Film in Context: I was a Communist for the FBI

Dan Leab looks at a classic Cold War movie and the shadowy figure who inspired it.

The icy moment marking the outbreak of the Cold War after 1945 remains a matter of vigorous debate. Yet, whatever the many controversies about the outbreak of this 'war' and US responsibility for it, there can be no doubt that by the late 1940s the Cold War was being waged fiercely at home and abroad by the Truman administration. Anti-Communist hysteria marred American life. Among the forces heightening the social paranoia were self-appointed vigilante groups such as the American Legion and the Catholic War Veterans, parts of the media including powerful reactionary press lords and journalists, and various federal and state legislative investigating committees, most notably the Un-American Activities Committee of the House of Representatives (HUAC).

The post-Second World War 'Red Scare' hit Pittsburgh hard. Historian, David Caute, has aptly described the hub of life in western Pennsylvania as 'the violent epicenter of the anti- Communist eruption in post-war America'. The city had a minuscule formal Communist presence – of a population of 10 million Pennsylvania in 1950 could claim only 2,875 Communist Party (CP) members, according to J. Edgar Hoover, director of the Federal Bureau of Investigation. For Hoover, head of the agency then characterised as 'the nation's first line of defence against the Red menace', as well as for other federal, state and local officials, these numbers were deceptive. As Hoover put it, behind 'traitorous Communists' were all too many 'fellow travellers and sympathizers ... ready to do the Communists' bidding'.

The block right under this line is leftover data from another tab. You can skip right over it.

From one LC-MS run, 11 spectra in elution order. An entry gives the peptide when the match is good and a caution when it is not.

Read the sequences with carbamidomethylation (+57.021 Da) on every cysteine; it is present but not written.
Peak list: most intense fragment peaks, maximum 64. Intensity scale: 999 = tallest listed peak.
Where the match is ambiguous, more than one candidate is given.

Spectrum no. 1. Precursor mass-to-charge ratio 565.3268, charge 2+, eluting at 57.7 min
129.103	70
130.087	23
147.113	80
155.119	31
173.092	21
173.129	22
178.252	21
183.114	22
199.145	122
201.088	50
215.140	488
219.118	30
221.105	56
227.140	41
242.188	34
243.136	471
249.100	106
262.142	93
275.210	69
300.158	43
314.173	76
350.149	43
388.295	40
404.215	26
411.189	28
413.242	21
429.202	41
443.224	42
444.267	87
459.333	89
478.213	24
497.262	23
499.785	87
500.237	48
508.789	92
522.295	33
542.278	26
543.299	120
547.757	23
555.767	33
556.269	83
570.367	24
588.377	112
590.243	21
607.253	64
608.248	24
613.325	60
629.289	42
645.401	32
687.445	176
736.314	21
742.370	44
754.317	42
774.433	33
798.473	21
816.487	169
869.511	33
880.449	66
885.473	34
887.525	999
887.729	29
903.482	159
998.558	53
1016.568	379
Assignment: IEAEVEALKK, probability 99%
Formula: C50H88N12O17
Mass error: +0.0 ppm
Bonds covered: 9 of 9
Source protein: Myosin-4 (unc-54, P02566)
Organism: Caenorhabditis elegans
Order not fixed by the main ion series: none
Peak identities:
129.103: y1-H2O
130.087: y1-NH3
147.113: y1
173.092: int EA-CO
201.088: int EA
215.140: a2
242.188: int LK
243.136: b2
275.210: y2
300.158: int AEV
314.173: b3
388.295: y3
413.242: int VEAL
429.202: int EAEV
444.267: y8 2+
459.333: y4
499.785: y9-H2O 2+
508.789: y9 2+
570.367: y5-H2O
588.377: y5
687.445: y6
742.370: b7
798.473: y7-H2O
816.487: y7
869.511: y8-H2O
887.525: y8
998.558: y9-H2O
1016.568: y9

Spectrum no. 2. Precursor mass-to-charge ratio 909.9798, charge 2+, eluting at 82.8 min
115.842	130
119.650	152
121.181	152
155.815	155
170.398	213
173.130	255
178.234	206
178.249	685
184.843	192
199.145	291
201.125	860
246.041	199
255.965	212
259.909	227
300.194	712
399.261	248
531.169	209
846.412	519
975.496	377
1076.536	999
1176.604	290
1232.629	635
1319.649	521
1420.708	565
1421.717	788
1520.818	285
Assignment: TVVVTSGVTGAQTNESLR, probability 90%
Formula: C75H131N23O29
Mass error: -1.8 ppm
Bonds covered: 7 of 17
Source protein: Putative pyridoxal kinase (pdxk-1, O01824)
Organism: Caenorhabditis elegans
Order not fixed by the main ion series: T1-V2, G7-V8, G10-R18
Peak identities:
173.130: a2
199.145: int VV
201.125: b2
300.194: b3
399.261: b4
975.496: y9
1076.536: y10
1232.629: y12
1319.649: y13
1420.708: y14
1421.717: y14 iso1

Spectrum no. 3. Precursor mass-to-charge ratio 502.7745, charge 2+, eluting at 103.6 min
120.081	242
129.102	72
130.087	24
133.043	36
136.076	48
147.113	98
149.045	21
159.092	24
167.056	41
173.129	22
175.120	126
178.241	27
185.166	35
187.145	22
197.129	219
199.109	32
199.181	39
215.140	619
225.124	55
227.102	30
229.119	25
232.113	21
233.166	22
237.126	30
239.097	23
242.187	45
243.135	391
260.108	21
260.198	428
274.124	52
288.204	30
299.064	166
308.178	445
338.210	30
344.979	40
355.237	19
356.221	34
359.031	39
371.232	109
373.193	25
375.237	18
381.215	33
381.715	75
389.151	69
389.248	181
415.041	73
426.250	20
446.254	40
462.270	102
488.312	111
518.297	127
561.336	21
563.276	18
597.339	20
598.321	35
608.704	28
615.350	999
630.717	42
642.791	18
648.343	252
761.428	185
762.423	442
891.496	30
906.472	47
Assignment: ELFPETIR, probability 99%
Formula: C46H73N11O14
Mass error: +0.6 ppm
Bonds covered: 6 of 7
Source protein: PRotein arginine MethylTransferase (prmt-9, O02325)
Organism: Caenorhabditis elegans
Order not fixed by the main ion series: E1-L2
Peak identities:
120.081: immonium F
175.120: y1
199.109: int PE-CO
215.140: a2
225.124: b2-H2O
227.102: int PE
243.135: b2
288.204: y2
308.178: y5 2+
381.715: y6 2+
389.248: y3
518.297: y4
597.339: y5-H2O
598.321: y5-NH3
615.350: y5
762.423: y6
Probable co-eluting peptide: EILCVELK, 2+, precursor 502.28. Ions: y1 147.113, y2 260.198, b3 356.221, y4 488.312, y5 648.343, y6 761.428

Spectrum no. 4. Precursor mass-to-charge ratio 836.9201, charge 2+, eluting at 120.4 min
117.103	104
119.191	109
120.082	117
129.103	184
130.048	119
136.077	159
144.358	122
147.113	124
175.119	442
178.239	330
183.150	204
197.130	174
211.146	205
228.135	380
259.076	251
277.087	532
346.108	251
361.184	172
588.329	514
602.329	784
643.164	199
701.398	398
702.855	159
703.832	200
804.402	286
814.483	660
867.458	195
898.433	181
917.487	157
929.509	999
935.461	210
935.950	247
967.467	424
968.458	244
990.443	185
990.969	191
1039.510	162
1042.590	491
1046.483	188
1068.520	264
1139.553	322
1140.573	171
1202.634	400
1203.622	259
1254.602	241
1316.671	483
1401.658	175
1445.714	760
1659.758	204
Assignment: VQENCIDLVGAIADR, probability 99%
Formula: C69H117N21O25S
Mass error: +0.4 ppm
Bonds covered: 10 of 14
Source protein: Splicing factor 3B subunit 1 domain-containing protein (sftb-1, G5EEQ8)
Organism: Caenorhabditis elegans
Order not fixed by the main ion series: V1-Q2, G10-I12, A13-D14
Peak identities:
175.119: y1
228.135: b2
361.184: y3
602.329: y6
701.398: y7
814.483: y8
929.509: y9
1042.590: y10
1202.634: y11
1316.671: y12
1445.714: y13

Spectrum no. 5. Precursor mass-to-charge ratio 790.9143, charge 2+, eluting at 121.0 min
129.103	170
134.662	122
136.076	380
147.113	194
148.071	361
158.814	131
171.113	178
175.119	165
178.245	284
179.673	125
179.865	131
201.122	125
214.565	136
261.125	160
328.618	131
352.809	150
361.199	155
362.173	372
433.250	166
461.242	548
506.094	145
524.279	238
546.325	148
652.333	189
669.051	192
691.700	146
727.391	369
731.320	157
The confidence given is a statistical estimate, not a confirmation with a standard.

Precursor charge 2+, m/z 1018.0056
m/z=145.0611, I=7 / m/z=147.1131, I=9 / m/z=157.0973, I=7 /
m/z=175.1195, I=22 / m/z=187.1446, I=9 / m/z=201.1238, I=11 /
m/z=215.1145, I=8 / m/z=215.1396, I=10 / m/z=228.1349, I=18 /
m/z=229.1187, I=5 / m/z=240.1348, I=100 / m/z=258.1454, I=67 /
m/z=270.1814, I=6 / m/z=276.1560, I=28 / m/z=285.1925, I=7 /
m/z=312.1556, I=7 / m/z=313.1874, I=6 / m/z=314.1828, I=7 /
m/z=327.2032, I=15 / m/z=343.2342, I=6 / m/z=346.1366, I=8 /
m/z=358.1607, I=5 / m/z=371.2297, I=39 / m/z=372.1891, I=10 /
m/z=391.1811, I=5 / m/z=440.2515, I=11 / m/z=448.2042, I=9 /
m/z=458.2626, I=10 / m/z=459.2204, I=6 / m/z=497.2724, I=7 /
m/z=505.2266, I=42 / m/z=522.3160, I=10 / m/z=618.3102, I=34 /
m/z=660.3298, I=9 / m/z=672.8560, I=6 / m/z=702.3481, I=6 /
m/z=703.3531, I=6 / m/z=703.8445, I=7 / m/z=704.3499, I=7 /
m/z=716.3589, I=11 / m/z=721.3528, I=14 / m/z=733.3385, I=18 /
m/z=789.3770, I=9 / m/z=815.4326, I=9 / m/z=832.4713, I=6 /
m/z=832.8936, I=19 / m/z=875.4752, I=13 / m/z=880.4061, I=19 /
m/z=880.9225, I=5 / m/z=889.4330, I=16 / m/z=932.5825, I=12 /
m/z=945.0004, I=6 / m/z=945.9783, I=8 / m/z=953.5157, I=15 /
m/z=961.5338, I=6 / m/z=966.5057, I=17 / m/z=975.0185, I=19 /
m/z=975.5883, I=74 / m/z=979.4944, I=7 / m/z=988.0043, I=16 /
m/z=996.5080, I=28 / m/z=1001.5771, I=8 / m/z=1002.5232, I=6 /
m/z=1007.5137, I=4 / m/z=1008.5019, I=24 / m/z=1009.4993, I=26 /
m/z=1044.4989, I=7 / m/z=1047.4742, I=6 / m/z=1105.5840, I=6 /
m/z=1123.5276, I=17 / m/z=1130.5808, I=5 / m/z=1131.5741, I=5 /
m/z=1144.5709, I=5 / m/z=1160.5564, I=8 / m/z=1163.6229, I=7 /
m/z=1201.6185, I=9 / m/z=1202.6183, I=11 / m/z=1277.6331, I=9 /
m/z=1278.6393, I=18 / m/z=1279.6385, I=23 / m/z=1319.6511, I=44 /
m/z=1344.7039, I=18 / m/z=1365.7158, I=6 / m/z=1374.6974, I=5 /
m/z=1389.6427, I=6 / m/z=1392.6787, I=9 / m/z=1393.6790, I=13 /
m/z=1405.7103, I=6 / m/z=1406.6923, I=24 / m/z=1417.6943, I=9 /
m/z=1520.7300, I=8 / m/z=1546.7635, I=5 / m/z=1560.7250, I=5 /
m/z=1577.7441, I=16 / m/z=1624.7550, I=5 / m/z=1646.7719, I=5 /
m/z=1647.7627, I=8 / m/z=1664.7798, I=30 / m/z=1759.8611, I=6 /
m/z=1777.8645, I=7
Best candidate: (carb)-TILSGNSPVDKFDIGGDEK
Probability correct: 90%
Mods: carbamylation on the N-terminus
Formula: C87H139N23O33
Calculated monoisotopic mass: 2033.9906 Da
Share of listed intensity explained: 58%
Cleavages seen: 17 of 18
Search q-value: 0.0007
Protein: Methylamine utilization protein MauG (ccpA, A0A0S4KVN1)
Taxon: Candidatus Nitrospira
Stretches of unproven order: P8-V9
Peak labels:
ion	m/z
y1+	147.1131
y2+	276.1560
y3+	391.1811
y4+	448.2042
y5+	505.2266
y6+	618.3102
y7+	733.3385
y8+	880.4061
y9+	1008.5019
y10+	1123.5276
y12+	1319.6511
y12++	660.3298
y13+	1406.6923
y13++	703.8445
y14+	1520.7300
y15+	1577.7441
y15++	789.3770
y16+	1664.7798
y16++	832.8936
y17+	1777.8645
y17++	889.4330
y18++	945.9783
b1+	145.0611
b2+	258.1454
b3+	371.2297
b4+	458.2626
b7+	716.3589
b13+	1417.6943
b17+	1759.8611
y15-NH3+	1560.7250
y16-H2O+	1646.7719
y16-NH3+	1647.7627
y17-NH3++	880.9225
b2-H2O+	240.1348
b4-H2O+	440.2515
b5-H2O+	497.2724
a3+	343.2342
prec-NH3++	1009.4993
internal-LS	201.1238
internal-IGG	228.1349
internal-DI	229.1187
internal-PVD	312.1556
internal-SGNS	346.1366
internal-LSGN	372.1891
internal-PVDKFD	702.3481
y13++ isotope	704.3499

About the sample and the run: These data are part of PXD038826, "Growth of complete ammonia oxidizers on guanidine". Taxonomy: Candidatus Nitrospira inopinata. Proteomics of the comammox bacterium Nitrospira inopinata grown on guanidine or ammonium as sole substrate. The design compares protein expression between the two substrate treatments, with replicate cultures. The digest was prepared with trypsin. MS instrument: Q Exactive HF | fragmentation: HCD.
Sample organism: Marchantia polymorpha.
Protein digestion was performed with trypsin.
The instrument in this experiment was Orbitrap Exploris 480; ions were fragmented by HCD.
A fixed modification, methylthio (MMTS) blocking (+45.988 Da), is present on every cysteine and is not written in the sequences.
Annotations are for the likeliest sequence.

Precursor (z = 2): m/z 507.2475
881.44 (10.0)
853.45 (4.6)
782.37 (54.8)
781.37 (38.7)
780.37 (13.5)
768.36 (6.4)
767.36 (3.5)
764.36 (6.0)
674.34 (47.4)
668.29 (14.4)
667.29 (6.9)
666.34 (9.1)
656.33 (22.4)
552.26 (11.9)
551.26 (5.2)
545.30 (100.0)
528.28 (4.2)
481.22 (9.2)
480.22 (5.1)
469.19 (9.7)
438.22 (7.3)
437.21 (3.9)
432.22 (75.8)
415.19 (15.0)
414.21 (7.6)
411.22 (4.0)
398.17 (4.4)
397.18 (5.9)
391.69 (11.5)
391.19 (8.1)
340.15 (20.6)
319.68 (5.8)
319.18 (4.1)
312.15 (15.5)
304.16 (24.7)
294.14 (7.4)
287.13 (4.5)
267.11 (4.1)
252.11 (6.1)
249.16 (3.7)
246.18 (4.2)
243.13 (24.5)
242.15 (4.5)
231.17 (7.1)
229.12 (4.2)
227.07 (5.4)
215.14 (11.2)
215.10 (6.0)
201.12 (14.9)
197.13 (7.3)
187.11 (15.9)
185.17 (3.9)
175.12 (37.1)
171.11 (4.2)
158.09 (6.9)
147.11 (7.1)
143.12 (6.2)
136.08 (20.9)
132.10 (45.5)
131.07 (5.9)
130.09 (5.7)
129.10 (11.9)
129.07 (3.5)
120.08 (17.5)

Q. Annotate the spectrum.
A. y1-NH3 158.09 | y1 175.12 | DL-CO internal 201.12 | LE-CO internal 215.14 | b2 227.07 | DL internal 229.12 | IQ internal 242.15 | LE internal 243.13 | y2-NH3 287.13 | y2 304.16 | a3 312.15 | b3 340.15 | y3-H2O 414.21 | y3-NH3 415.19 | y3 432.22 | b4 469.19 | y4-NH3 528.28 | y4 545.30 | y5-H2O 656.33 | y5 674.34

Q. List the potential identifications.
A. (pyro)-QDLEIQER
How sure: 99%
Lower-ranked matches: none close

To read this article in full you need to be either a print + archive subscriber, or else have purchased access to the online archive.

If you are already a subscriber, please ensure you are logged in. 

Buy Subscription | Buy Online Access | Log In

If you are logged in and still cannot read the article, please email digital@historytoday.com.

Get Miscellanies, our free weekly long read, in your inbox every week